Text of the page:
Islamic law covers a broad scope and articulates norms regarding crime and punishment as well as what would today be considered international law. In fact, Islamic law contains many techniques relating to preventing and punishing crime, victim remedies and reconciliation, making it relevant to the elucidation and application of international criminal law by the International Criminal Court (ICC). This relevance is pertinent as many of the States with situations being considered by the ICC’s Prosecutor have a Muslim-majority, such as Afghanistan, Iraq, Libya, Mali, Palestine and Sudan. Furthermore, around two-thirds of the Red Cross’ (ICRC) present operations relate to armed conflicts in Islamic contexts. However, the positive role that Islamic law can play in such conflicts is under-appreciated. Despite the salience of Islamic law for the ICC, recognition, engagement and understanding is only nascent. For example, the Court has not, to date, drawn upon Islamic law in its rulings in such situations. This chapter advocates the ICC’s use of or reference to Islamic law in relevant cases to promote the Court’s cultural legitimacy in Muslim communities and to foster the engagement of Muslim-majority States in the Rome Statute system.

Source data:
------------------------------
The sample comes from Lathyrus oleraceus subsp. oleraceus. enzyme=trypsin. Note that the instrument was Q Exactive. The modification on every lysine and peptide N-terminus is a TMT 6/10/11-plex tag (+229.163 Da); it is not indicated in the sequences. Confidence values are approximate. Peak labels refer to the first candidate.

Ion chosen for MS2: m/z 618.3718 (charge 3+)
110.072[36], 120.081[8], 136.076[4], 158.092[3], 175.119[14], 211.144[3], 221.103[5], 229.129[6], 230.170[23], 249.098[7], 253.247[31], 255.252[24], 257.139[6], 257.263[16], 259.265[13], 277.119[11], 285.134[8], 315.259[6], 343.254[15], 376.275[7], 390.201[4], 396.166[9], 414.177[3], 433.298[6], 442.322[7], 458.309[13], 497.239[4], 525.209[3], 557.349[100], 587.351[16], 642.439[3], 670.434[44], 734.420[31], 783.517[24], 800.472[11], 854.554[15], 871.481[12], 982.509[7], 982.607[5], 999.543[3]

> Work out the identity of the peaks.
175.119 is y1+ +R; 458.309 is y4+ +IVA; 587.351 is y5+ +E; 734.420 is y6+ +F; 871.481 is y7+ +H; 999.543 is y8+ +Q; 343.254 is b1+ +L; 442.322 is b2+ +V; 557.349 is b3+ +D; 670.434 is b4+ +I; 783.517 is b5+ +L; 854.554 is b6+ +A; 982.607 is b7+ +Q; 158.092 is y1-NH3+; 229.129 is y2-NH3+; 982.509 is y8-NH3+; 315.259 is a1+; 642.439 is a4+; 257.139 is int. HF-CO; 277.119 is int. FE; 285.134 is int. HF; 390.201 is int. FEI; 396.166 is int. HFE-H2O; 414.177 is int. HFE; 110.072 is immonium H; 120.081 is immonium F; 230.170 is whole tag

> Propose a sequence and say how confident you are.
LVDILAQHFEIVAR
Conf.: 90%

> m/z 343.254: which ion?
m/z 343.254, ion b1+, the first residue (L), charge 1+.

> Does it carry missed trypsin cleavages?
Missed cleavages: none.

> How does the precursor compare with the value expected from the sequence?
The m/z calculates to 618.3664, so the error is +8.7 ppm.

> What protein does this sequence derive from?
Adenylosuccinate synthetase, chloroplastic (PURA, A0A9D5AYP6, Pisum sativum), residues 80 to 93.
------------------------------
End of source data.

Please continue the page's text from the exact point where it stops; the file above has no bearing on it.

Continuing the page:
Thursday, July 30, 2020
Fraser: Exploring Legal Compatibilities and Pursuing Cultural Legitimacy: Islamic Law and the International Criminal Court
Julie Fraser (Utrecht Univ. - Netherlands Institute of Human Rights) has posted Exploring Legal Compatibilities and Pursuing Cultural Legitimacy: Islamic Law and the International Criminal Court (in Intersections of Law and Culture at the International Criminal Court, Julie Fraser & Brianne McGonigle Leyh eds., forthcoming). Here's the abstract: